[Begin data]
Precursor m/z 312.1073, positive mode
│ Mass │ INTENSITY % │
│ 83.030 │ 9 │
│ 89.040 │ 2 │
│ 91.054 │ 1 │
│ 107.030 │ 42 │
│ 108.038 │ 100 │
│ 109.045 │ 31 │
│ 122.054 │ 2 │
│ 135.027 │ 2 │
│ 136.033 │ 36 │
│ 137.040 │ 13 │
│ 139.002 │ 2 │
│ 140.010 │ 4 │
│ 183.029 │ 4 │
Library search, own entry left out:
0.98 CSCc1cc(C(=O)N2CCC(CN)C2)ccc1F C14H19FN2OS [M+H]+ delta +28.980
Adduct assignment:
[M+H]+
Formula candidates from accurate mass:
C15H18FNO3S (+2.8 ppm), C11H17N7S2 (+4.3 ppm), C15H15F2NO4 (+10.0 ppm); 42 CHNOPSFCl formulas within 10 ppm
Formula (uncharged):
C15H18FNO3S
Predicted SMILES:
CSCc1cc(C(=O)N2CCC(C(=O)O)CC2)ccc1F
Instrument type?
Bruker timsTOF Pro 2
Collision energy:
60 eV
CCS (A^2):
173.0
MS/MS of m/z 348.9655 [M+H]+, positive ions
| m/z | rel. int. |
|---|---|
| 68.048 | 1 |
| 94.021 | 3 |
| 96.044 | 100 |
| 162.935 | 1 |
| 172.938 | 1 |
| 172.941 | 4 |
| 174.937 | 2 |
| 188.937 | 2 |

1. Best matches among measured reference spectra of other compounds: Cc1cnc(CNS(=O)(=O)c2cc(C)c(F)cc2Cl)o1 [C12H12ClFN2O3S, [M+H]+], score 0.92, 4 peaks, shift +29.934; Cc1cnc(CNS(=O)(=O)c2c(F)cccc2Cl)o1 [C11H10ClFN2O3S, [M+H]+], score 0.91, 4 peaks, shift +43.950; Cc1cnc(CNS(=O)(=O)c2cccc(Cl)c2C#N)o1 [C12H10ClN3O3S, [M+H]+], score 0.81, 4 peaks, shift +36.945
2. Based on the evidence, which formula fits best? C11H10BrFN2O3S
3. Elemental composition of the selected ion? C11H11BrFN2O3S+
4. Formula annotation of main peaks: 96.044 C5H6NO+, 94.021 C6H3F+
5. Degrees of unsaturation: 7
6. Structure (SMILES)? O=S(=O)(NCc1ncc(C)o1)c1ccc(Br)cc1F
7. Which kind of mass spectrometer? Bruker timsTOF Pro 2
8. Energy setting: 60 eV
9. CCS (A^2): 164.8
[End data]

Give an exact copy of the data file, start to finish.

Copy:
Precursor m/z 312.1073, positive mode
│ Mass │ INTENSITY % │
│ 83.030 │ 9 │
│ 89.040 │ 2 │
│ 91.054 │ 1 │
│ 107.030 │ 42 │
│ 108.038 │ 100 │
│ 109.045 │ 31 │
│ 122.054 │ 2 │
│ 135.027 │ 2 │
│ 136.033 │ 36 │
│ 137.040 │ 13 │
│ 139.002 │ 2 │
│ 140.010 │ 4 │
│ 183.029 │ 4 │
Library search, own entry left out:
0.98 CSCc1cc(C(=O)N2CCC(CN)C2)ccc1F C14H19FN2OS [M+H]+ delta +28.980
Adduct assignment:
[M+H]+
Formula candidates from accurate mass:
C15H18FNO3S (+2.8 ppm), C11H17N7S2 (+4.3 ppm), C15H15F2NO4 (+10.0 ppm); 42 CHNOPSFCl formulas within 10 ppm
Formula (uncharged):
C15H18FNO3S
Predicted SMILES:
CSCc1cc(C(=O)N2CCC(C(=O)O)CC2)ccc1F
Instrument type?
Bruker timsTOF Pro 2
Collision energy:
60 eV
CCS (A^2):
173.0
MS/MS of m/z 348.9655 [M+H]+, positive ions
| m/z | rel. int. |
|---|---|
| 68.048 | 1 |
| 94.021 | 3 |
| 96.044 | 100 |
| 162.935 | 1 |
| 172.938 | 1 |
| 172.941 | 4 |
| 174.937 | 2 |
| 188.937 | 2 |

1. Best matches among measured reference spectra of other compounds: Cc1cnc(CNS(=O)(=O)c2cc(C)c(F)cc2Cl)o1 [C12H12ClFN2O3S, [M+H]+], score 0.92, 4 peaks, shift +29.934; Cc1cnc(CNS(=O)(=O)c2c(F)cccc2Cl)o1 [C11H10ClFN2O3S, [M+H]+], score 0.91, 4 peaks, shift +43.950; Cc1cnc(CNS(=O)(=O)c2cccc(Cl)c2C#N)o1 [C12H10ClN3O3S, [M+H]+], score 0.81, 4 peaks, shift +36.945
2. Based on the evidence, which formula fits best? C11H10BrFN2O3S
3. Elemental composition of the selected ion? C11H11BrFN2O3S+
4. Formula annotation of main peaks: 96.044 C5H6NO+, 94.021 C6H3F+
5. Degrees of unsaturation: 7
6. Structure (SMILES)? O=S(=O)(NCc1ncc(C)o1)c1ccc(Br)cc1F
7. Which kind of mass spectrometer? Bruker timsTOF Pro 2
8. Energy setting: 60 eV
9. CCS (A^2): 164.8